The U.S. Court of Appeals recently ruled that the city of Nashville violated the First Amendment rights of two anti-gay preachers by not allowing them to protest outside a city park where an LGBT Pride festival was being held in 2015.

John McGlone and Jeremy Peters had been using “amplification equipment” — aka bullhorns — to spread their anti-LGBT hatefulness outside the Pride festival that day when they were forced — I am assuming by Nashville police officers — to leave. The two men filed a lawsuit in April 2016 claiming the city had violated their right to free speech by making them leave. The city argued in court that the protesters’ message was interfering with the message of the Pride festival.

The trial court had sided with the city, but the appellate court reversed that ruling, issuing a decision that said, according to a report from the Associated Press, “explanation makes it clear that they wouldn’t have been excluded if they weren’t spreading an anti-homosexuality message.”

One judge on the appellate court dissented from the majority ruling, saying that the preachers’ use of bullhorns was “sufficiently disruptive.”

Believe it or not, I kind of agree with the appellate court ruling: Let the homophobes protest.

Don’t get me wrong. I consider these so-called preachers to be assholes of the highest order. I think their fire-and-brimstone theologies and their warped ideas of God and sin are hateful and completely unchristian.

But I also believe they have a right to hold — and to publicly espouse — their religious beliefs, regardless of how hateful and ridiculous they are. They have as much right to free speech as we do when we gather in the park for Pride festivals or march down the street in a Pride parade. They have as much right to protest outside a Pride festival as we have to protest Robert Jeffress’ anti-gay sermons at First Baptist Church here in Dallas.

Is there a limit? Yes, of course. We all know the rule about yelling fire in a crowded theater. Some of these “preachers” certainly go too far; some are downright dangerous. Anyone who exhorts others to violence — whether in God’s name or not — crosses the line.

Let me back up a little: I can’t really say that I think the appellate court made the right decision in this specific case, because I don’t know all the facts of this specific case. I mean, the “preachers” were using bullhorns, and I would imagine they had no permits from the city. Maybe the city of Nashville has an ordinance against protesting without a permit. Or maybe there’s a noise ordinance that prohibits bullhorns on city sidewalks.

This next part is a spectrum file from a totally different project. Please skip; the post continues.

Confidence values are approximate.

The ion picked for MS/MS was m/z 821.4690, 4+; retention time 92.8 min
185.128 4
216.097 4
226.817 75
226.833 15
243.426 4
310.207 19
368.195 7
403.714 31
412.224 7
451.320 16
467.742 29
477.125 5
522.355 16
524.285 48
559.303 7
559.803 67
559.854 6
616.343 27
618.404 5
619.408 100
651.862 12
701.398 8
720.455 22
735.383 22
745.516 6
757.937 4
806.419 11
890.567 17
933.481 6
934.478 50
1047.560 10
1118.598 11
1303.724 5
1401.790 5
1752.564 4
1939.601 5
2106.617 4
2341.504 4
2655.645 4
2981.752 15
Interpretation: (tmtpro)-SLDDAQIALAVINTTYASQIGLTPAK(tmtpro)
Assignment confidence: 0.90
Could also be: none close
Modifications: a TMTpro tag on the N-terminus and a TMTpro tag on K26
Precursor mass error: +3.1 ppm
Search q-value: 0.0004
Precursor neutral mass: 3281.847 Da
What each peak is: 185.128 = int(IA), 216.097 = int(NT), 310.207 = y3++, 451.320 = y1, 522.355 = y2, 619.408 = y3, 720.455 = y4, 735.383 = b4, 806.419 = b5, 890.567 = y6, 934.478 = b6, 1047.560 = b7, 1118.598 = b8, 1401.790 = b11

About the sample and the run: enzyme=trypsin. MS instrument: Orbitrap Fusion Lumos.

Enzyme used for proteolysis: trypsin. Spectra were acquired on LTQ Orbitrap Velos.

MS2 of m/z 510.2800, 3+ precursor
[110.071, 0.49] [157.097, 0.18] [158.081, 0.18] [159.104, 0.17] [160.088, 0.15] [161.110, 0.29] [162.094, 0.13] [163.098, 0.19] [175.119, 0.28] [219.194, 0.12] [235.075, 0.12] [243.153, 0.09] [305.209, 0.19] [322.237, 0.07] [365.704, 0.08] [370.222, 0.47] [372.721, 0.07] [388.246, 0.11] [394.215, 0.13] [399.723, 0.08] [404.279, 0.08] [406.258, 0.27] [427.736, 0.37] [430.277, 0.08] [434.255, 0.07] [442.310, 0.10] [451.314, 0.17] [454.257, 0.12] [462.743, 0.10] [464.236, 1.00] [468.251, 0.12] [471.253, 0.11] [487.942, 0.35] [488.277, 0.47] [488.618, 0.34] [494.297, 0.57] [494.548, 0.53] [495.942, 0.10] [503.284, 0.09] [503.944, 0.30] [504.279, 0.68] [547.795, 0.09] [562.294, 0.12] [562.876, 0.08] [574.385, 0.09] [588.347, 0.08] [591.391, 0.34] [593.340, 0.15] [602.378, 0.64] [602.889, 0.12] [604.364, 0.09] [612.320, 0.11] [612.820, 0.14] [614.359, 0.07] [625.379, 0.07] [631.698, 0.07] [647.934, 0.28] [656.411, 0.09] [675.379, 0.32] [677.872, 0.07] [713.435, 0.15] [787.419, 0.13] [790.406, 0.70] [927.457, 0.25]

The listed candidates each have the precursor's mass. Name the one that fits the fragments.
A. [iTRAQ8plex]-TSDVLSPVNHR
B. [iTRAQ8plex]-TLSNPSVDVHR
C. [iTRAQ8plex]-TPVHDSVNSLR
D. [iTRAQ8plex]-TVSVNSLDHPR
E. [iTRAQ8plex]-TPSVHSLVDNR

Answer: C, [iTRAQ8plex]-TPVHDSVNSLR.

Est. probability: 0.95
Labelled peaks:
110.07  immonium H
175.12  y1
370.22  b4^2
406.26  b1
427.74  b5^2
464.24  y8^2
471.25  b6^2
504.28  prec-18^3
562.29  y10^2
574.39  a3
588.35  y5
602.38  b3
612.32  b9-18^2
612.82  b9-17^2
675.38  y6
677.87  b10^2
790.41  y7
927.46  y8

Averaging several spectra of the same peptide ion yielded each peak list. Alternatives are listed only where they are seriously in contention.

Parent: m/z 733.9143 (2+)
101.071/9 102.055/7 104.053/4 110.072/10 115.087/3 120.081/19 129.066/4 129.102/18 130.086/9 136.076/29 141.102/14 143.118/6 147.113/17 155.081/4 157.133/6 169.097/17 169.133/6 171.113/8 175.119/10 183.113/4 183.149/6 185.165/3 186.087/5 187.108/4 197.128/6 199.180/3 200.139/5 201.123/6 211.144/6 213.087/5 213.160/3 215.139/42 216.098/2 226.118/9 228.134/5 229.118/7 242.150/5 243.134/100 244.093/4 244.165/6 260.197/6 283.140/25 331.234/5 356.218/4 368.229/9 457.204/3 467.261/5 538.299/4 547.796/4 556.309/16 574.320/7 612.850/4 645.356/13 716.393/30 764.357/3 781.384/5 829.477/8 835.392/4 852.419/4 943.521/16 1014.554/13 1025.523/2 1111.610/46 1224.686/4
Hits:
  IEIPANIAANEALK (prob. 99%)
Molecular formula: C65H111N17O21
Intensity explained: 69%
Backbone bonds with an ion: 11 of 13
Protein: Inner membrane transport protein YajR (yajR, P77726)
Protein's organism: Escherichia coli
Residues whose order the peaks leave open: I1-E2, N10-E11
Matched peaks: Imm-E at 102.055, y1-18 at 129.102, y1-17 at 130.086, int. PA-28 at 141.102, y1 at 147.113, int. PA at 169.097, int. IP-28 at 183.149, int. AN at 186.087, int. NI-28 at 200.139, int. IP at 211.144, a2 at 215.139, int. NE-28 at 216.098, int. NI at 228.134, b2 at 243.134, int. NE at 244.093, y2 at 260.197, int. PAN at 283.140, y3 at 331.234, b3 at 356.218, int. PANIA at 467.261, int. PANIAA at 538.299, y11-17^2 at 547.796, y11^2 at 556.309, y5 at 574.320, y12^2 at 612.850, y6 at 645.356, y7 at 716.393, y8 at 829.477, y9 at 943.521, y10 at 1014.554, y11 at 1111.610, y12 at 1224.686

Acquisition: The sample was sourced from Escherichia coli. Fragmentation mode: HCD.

So I’m setting aside the particulars of this case. I’m just talking here about speech — free speech vs. hate speech vs. dangerous speech.

Freedom of speech is one of the bedrocks of this country. It is integral to every other freedom we are guaranteed. We all have the right to think what we want, and to say what we think — even if what we have to say is flat-out wrong.Even if it’s crazy B.S. Even if it’s rude or distasteful to civilized people.

Even if what we have to say is hateful.

I looked up these two particular so-called preachers. John McGlone has a website that outlines his history and his beliefs. In detail. And I can tell you that as far as I am concerned, the things he has to say are wrong.

And crazy B.S. And rude. And distasteful. And, yes, vile and hateful.

But I still believe he has the right to say those things, even standing on the sidewalk outside the Pride festival. And I believe that because I believe we have the right to have our Pride festivals, out in the fresh air, in a public park.

And I believe they can spew their hate because I believe I have the right to sit here and type this column and say those two so-called preachers are flaming, ignorant assholes. That’s called freedom of speech.

Tammye Nash is managing editor of Dallas Voice. The opinions expressed in this column are hers and do not represent official company policy.